Using Fluint to Write Your Flex Unit Tests 50

The Basics of Testing a Flex Application 51

Testing a Cairngorm-Based Application 59

Using Fixtures 79

Summary 83


Chapter 5: Passing Data with AMF 85

What Is AMF? 85

Benefits of AMF 86

RubyAMF 87

A Simple RubyAMF Example 95

A RESTful RubyAMF Integration 101

Summary 103


Chapter 6: Debugging 105

Logging 106

Debuggers 110

Command Line Debuggers 117

Debugging Communication 127

Summary 129


Chapter 7: Data Visualization 131

Online Analytical Processing (OLAP) 133

Advanced DataGrid 144

Charting 147

Summary 152


Chapter 8: Flex MVC Frameworks 153

What Do We Mean by a Framework? 153

Roll Your Own 154

Cairngorm at a High Level 154

PureMVC at a High Level 159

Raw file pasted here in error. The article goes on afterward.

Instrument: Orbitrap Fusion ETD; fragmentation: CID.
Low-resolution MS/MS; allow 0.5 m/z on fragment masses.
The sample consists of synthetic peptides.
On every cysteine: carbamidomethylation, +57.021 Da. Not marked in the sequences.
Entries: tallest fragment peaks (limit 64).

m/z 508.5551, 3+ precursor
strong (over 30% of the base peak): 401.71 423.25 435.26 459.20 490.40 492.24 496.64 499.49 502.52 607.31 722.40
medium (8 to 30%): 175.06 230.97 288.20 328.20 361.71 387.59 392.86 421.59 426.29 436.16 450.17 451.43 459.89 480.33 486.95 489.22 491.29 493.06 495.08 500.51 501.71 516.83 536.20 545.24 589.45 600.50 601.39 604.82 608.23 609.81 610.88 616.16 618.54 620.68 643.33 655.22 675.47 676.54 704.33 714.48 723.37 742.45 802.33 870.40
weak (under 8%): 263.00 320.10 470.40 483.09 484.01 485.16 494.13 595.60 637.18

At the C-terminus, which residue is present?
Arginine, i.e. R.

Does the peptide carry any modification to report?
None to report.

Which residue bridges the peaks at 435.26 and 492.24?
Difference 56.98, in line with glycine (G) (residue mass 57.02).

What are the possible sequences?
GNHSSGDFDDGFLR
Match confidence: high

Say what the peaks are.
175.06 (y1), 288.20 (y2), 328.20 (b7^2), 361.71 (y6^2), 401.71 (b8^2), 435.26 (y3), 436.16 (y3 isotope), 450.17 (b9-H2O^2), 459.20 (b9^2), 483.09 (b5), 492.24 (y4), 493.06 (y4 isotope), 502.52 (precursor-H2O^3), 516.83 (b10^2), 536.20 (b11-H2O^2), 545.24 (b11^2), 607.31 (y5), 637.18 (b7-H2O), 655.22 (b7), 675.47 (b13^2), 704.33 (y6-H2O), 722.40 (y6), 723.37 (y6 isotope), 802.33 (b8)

Stuff 163

Summary 182


Chapter 9: Performance and Optimization 185

Flex Performance 185

Rails Performance 206

Summary 211


PART II: Cookbook Recipes


Chapter 10: Source Control Flex and Rails Projects 215

Goal 215

Solution 215

Ignoring Files in Subversion 215

Git 217

Discussion 218

Summary 219


Chapter 11: Building Flex with Rake 221

Goal 221

Solution 221

Rake Is Your Friend 221

The Rakefile 222

Summary 225


Chapter 12: Deploying Flex and Rails Applications 227

Goal 227

Solution 227

Capistrano 227

Deploying with Capistrano 228

Summary 232


Chapter 13: Read the Source! 233

Goal 233

Solution 233

The Beauty of Open Source 233

The Rails Source 235

Flex Source 238

Generated Flex Source 240

Summary 243


Chapter 14: Using Observers to Clean Up Code 245